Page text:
inflammation

  • Inflammation

    Inflammation is a condition that, to one degree or another, afflicts tens of millions of people nationwide. As an isolated occurrence, inflammation is an appropriate response your body employs to address injury or infection. When inflammation becomes persistant, however, that’s a cause for concern.

    Put out the fire that consumes your health.
    by Sayan Sarkar
  • In The Clear

    Once puberty had come and gone, I thought my pimples had followed my prom dress into the back closet. But the joke was on me. At 31, days after giving birth, my face began breaking out in a freak show that could rival any teenager’s.

    Get rid of adult acne once and for all.
    By Trisha Gura
  • Eat to Beat Inflammation

    Inflammation has become quite the buzzword lately, touted as the cause of everything from acne to Alzheimer’s and from digestive issues to obesity. And while new research continues to support that theory, it’s important to remember that inflammation can actually be a good thing.

    7 foods that can transform your health
    By Alison Anton
  • Moroccan Chicken With Olives

    1 yellow onion, diced
    3/4 cup chopped parsley plus a little more for garnish
    1/2 teaspoon turmeric
    1/2 teaspoon ground ginger
    1/2 teaspoon mild paprika
    1/2 teaspoon ground cumin
    1/8 teaspoon cayenne
    1/2 to 1 teaspoon salt (check sodium content of stock)
    1 teaspoon agave nectar or sugar
    2 tablespoons olive oil, plus another tablespoon for drizzling
    6 to 8 chicken thighs, bone in, with skins
    1 cup chicken stock or water
    1 teaspoon lemon zest (grated peel)
    Juice of 1/2 lemon
    1/2 cup Gaeta or Kalamata olives, pits in

    1. Mix the onion, parsley, spices, salt, and agave nectar in a medium bowl.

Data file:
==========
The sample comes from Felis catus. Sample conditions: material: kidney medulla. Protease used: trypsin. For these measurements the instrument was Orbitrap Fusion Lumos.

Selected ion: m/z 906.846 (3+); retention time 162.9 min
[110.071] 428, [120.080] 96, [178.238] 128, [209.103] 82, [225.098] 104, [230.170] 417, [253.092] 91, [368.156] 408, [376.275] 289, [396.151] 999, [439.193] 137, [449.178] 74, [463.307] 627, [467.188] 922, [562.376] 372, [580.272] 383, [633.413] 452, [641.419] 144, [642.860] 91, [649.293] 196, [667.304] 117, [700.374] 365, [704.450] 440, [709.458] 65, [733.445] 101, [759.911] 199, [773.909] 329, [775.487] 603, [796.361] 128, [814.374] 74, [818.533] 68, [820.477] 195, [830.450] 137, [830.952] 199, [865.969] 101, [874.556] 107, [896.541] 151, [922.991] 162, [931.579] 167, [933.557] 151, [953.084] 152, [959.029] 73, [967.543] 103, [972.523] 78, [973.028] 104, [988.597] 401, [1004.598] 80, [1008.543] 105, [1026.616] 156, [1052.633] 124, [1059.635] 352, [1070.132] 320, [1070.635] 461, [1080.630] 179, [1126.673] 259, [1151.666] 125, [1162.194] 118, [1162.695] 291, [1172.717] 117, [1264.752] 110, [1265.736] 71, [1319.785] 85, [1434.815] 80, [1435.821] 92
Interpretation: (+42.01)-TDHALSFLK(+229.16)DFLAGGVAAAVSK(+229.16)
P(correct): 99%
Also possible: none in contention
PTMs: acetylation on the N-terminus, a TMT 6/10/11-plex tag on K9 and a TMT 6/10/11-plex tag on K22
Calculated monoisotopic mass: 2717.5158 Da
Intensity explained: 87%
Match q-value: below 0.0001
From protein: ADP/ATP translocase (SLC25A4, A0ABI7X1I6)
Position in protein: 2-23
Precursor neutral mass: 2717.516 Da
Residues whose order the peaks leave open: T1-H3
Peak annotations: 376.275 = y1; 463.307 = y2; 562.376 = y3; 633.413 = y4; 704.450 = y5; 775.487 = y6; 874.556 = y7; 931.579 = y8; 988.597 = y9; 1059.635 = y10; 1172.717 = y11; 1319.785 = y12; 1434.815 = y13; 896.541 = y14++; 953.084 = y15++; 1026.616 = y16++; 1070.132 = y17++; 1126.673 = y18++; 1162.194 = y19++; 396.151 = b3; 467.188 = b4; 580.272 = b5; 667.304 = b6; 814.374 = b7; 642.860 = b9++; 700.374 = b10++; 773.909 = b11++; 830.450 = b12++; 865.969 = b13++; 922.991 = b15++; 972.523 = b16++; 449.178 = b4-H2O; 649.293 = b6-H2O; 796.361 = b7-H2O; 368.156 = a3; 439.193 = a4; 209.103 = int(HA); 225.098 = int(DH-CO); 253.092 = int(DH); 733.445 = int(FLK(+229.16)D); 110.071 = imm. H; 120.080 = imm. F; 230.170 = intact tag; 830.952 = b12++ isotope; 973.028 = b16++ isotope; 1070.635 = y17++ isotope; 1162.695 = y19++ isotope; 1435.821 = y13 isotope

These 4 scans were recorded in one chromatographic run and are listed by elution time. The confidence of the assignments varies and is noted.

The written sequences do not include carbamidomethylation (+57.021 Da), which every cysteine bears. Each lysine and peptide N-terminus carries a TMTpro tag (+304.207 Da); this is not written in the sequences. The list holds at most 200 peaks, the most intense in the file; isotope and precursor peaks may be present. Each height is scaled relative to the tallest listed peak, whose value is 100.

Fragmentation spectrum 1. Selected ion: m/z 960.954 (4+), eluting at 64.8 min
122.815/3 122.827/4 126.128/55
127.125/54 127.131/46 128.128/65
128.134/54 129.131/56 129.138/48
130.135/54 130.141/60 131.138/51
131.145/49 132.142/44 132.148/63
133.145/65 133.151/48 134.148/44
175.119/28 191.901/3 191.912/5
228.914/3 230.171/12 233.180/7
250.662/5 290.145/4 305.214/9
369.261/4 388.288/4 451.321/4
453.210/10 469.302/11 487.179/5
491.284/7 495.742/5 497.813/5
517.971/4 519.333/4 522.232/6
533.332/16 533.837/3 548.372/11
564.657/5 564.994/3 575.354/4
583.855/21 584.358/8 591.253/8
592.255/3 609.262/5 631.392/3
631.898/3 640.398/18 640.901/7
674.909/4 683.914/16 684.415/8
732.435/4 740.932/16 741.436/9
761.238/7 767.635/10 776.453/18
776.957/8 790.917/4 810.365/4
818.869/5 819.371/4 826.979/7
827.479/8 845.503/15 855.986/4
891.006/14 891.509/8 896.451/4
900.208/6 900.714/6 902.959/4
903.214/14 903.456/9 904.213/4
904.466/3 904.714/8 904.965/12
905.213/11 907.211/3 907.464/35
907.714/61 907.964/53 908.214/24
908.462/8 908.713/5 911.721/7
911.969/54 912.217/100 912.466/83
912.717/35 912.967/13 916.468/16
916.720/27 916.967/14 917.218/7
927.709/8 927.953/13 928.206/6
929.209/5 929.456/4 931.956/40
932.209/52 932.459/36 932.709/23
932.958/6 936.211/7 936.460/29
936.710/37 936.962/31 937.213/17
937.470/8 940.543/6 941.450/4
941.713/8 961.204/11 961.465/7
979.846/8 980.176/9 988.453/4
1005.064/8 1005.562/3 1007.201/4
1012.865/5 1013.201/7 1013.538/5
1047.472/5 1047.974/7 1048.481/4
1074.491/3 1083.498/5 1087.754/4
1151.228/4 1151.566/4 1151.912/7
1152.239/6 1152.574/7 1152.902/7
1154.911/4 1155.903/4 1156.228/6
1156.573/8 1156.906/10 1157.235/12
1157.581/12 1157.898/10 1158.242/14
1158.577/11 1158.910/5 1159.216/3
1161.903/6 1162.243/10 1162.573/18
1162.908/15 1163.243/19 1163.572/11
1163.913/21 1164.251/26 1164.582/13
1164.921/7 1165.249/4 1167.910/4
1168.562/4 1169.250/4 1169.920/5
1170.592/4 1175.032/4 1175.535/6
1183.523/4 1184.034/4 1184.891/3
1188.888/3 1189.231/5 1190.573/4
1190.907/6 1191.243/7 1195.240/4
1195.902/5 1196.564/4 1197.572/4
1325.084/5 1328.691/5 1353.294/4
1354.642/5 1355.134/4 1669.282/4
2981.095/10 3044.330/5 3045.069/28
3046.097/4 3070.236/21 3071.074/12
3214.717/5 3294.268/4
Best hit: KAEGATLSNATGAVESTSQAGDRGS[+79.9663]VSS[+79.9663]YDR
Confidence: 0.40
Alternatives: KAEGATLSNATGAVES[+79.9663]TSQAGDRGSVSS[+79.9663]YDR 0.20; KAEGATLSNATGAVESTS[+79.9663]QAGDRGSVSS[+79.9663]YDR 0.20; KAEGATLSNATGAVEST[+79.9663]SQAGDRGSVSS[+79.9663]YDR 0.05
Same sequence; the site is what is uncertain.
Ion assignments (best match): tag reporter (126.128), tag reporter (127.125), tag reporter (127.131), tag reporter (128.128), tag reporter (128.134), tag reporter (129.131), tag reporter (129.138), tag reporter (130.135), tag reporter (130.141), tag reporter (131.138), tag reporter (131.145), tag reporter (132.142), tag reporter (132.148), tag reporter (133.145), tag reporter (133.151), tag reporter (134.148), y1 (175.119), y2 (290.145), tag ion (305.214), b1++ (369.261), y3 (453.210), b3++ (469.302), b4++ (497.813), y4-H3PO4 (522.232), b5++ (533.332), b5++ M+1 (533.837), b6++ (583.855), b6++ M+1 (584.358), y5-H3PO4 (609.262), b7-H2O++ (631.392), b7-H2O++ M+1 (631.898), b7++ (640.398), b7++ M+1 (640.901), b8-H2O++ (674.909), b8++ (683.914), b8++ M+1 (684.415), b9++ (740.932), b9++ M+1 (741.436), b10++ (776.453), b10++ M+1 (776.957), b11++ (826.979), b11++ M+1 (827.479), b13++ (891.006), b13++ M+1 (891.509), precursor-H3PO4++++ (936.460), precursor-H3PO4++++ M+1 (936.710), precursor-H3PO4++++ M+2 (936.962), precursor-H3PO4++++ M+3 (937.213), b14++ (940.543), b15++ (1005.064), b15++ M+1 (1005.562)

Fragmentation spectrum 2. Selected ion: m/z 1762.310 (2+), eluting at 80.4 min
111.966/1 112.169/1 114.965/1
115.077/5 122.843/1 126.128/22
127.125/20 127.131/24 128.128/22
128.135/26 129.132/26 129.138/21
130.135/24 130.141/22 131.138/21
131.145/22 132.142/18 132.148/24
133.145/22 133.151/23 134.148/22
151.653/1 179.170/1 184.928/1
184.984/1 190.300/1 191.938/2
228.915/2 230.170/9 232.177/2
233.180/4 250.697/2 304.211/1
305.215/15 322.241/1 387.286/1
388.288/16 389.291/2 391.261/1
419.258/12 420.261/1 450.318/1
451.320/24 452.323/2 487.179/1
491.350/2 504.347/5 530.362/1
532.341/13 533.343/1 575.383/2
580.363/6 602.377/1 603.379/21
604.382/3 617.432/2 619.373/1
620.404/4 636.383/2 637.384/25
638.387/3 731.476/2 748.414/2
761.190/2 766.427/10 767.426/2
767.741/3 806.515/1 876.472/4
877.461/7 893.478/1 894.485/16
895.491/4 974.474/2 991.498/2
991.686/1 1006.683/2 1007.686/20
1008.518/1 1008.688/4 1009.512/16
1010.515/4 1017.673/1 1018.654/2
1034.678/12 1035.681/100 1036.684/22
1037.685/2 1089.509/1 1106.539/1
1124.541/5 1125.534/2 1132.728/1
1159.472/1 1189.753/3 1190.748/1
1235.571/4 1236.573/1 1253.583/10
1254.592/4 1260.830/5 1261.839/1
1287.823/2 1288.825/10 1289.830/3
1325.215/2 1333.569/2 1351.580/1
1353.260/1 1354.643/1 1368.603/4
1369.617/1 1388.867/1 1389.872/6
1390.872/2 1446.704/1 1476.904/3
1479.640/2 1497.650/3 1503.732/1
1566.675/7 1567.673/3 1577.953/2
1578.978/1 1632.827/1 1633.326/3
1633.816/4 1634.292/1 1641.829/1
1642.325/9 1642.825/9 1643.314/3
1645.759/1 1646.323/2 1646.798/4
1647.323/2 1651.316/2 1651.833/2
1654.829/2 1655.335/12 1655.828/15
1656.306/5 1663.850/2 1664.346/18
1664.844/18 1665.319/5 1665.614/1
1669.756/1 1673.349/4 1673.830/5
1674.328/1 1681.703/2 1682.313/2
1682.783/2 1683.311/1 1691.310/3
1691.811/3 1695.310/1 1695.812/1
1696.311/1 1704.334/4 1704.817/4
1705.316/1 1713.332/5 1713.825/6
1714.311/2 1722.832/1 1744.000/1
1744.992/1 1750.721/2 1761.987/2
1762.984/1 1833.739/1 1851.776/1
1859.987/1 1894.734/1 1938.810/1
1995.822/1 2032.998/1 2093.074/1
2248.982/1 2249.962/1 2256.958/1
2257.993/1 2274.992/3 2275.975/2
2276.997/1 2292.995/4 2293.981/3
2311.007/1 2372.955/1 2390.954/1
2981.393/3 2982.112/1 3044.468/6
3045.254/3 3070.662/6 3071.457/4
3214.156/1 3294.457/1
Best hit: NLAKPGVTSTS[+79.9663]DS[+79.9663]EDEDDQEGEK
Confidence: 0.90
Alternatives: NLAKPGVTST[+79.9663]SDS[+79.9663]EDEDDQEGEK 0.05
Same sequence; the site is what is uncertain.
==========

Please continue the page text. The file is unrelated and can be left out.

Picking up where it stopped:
2. Heat 2 tablespoons olive oil in a large skillet over medium heat. Add chicken in a single layer, and cook 2 to 3 minutes on each side until slightly browned.

    3. Add the stock and onion mixture. Bring the stock to a boil, reduce heat to low, cover, and cook gently for 20 minutes until the chicken is tender and no pink flesh remains.

    4. Place the chicken on a platter. Turn the heat up to medium-high, and let the sauce simmer for 2 to 3 minutes until reduced slightly. Remove the pan from the heat and stir in the lemon zest, lemon juice, and olives.

    5. Spoon the sauce over the chicken. Drizzle with olive oil, and garnish with the remaining parsley.

    Nutrition info per serving (4): 297 calories; 22 g fat; 5 g saturated fat; 72 mg cholesterol; 18 g protein; 8 g carbohydrates; 2 g fiber; 459 mg sodium

  • Olive Tapenade

    1 cup pitted Kalamata olives
    1 canned sardine fillet
    2 tablespoons fresh lemon juice
    1/2 tablespoon capers
    2 cloves garlic
    1/4 cup olive oil
    1/4 teaspoon sugar (optional)

    Blend all ingredients in a food processor or blender until pureed.

    Nutrition info per serving (4 to 6): 160.4 calories; 15 g fat; 0.7 g saturated fat; 2.8 mg cholesterol; 0.6 g protein; 6.1 g carbohydrates; 0.1 g fiber; 712.9 mg sodium

  • Pineapple-Date Ambrosia

    1 cup Greek or regular plain, unsweetened yogurt
    4 to 6 tablespoons agave nectar (depending upon desired sweetness)
    4 cups diced fresh, ripe pineapple
    1 heaping cup chopped dates
    1 cup coconut flakes
    1/2 cup minced fresh mint leaves

    1. Mix the yogurt and agave together in a dish.

    2. Toss all remaining ingredients in a large bowl and gently blend in the yogurt. Let sit 10 minutes before serving to allow flavors to develop.

    Nutrition info per serving (based on 6 servings): 228.1 calories; 6.4 g fat; 4.9 g saturated fat; 5.3 mg cholesterol; 3.1 g protein; 44.3 g carbohydrates; 5.1 g fiber; 24.2 mg sodium

  • The Arnica Cure

    The cheery yellow flowers of Europe’s native arnica plant (Arnica montana) have “had a place in folk medicine for hundreds of years,” says Laurie Steelsmith, ND, LAc, author of Natural Choices for Women’s Health (Three Rivers Press, 2005), “helping those who suffer from bruises, contusions, joint pains, or any kind of physical trauma.” We no

    By Victoria Dolby Toews, MPH